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January 10, 2019

Why did they get rid of those little, triangular vent windows?

There was a time when every passenger car featured a triangular vent window at each of the front doors. Those days are long gone, for better or worse. But here's a reflection.

My family took long road trips, crisscrossing the US every summer. Dad was a college professor and Mom didn’t enter the workforce until I was in junior high. We had only one family car and it was always a station wagon, usually a Chevrolet.

It wasn’t until the middle 1970s that we had a wagon with air conditioning. Before then we cooled off by lowering the windows. The driver and front seat passenger had the benefit of the triangular vent windows. They could be opened and angled in such a way as to direct a stream of wind to offer some relief from the summer heat. We rarely rolled the four big windows all the way down because the wind noise was so great we couldn’t hear the AM radio. My big sister and I had more than one argument over just that.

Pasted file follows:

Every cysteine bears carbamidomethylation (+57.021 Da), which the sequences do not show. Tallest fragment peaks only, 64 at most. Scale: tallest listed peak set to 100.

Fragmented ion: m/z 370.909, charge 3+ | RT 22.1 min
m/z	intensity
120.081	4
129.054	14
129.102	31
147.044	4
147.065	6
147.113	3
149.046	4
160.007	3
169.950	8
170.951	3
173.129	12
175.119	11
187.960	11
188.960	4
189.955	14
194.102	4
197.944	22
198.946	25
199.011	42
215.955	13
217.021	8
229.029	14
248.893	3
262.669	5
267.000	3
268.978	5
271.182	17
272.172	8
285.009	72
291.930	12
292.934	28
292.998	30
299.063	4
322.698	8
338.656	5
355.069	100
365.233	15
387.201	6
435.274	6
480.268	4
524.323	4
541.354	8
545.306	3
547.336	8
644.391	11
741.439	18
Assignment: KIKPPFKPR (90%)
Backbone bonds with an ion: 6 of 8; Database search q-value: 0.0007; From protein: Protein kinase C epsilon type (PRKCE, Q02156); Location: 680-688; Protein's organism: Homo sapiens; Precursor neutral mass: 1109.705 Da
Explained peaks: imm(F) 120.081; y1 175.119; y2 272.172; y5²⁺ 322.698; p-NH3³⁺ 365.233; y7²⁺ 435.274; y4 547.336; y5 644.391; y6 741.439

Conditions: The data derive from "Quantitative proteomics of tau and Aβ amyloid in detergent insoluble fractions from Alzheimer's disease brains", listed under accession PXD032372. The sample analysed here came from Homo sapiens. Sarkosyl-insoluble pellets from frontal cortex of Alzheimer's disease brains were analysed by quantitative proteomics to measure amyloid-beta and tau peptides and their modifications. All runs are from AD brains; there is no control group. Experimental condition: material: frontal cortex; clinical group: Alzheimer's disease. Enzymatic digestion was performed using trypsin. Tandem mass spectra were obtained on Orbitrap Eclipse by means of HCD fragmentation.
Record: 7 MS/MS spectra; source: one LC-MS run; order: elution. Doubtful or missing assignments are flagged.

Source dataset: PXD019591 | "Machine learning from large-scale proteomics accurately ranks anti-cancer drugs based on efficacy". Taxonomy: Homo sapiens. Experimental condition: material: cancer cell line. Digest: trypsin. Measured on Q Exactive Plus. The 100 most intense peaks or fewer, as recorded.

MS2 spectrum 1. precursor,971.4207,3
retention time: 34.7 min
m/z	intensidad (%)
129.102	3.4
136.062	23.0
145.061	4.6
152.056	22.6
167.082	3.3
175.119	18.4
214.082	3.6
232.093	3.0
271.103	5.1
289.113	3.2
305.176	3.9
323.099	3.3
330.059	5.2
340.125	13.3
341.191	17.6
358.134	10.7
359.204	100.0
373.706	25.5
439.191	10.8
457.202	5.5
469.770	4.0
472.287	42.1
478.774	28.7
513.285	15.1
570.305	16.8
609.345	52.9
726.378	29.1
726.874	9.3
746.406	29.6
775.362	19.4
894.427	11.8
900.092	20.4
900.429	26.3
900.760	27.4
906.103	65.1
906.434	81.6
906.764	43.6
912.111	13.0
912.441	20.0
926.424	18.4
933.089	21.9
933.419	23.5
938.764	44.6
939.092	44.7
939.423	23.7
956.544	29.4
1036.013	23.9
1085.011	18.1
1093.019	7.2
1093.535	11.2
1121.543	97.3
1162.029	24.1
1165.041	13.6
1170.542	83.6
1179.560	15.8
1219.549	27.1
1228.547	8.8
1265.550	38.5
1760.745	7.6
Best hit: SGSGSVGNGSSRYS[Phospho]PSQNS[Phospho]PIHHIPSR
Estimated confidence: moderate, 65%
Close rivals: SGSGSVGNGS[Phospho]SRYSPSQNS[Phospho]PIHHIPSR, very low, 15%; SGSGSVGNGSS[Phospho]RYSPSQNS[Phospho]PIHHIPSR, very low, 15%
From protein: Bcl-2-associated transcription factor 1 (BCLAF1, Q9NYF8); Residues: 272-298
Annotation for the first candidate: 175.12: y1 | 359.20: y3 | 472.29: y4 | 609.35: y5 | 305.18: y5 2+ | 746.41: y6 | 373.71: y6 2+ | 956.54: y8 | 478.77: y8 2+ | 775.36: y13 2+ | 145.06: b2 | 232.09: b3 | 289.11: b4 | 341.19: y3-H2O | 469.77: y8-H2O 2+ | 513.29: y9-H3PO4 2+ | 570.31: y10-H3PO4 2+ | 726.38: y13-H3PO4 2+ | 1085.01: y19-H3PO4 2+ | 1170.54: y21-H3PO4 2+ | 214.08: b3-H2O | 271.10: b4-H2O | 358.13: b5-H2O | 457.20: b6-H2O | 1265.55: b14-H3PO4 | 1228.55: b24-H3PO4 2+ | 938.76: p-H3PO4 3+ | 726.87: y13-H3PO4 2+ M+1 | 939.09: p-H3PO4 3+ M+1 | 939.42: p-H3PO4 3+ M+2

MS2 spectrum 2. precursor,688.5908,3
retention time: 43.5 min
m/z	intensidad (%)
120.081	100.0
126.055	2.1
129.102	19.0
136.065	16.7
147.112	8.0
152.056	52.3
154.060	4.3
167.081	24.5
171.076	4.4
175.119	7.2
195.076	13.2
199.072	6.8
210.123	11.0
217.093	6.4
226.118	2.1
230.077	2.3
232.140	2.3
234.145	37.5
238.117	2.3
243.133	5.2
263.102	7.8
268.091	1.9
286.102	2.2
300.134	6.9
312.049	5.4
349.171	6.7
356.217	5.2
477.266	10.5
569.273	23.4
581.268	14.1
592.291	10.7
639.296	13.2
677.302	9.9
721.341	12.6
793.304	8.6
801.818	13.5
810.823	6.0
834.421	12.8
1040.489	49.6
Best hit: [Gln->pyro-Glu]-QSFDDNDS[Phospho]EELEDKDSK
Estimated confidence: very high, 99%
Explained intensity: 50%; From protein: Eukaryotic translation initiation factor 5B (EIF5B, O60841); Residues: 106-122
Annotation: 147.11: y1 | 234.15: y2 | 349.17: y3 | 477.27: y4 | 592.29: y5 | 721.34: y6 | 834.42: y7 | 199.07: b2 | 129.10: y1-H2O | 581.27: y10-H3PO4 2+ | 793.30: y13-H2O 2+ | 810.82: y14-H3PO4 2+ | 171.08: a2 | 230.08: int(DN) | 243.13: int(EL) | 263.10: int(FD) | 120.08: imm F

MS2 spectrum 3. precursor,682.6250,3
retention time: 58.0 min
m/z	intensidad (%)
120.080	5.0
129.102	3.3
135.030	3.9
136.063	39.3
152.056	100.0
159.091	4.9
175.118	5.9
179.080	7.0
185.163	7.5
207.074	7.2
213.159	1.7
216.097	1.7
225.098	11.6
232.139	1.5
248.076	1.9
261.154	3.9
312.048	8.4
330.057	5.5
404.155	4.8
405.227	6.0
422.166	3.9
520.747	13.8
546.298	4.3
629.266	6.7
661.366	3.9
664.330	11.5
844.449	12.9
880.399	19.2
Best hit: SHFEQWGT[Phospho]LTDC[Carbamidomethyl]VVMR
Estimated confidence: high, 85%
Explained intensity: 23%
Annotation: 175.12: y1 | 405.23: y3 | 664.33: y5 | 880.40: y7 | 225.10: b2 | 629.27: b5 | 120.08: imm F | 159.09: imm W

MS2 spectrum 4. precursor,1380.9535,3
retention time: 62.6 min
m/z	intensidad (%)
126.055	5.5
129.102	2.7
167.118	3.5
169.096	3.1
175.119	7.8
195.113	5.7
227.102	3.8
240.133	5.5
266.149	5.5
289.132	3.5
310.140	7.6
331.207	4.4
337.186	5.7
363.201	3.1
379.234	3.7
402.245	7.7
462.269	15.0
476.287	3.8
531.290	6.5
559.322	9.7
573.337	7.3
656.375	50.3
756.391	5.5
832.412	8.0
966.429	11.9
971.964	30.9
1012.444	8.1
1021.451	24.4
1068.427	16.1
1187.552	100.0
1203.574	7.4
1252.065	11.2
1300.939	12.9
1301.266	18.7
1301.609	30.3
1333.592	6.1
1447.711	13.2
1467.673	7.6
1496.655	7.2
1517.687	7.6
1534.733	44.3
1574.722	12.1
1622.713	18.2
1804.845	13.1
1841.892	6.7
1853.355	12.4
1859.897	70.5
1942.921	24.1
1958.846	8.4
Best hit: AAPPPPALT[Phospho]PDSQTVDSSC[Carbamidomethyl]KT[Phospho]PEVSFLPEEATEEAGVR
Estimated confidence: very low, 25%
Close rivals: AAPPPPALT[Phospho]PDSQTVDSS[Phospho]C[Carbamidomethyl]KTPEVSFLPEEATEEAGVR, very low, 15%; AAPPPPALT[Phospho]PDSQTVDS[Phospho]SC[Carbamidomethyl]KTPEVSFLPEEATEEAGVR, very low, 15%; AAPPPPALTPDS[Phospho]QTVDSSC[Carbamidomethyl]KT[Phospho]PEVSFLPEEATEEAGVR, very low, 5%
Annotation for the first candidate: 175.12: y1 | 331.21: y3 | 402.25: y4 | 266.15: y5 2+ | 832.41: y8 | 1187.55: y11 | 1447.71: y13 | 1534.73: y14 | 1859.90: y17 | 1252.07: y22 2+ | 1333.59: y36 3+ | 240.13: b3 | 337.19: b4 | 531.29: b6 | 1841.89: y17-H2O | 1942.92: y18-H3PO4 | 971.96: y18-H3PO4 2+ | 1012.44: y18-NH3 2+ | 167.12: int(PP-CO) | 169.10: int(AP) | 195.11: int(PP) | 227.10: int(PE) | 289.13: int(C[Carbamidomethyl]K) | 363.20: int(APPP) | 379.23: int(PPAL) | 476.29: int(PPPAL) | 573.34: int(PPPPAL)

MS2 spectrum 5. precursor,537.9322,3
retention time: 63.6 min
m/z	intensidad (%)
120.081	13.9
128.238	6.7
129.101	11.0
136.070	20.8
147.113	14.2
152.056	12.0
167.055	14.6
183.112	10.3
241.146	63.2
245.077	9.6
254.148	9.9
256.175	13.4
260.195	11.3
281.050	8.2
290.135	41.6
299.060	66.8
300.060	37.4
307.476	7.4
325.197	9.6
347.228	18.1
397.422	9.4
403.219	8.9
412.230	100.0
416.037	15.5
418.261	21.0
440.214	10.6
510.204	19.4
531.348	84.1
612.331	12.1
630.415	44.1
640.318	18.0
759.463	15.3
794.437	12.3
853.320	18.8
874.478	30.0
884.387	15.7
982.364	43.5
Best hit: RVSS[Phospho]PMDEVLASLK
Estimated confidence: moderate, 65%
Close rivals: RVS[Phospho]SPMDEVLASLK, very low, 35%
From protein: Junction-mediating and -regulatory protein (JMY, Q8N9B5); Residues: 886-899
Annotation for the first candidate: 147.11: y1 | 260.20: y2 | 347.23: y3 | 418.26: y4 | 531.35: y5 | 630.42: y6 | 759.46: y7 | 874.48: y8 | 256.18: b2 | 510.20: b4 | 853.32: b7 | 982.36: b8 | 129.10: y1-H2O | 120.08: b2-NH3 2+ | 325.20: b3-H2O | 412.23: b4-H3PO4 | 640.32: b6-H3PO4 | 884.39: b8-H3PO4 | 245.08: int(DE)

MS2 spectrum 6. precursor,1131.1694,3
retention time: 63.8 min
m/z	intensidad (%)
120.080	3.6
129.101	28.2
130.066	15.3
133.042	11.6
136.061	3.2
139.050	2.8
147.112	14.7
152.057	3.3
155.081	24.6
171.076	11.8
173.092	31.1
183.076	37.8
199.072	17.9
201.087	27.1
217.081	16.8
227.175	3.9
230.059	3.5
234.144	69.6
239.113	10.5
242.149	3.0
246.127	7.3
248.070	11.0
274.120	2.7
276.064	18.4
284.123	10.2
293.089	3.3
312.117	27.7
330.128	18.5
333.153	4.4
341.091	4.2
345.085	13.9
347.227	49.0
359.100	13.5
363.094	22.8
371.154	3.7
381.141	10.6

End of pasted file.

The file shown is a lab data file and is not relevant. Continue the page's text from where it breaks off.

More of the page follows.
Now of course virtually everything on the road is air conditioned, so vent windows aren’t needed. And I suppose it was cheaper for car manufacturers to eliminate them. (I think they were useful for smokers, too, but Mom and Dad didn’t smoke much.)

In the photography, you can see a vent window on my 1968 VW Karmann Ghia Type 34. That's my kid brother in the driver's seat with my dog. Dad is in the background.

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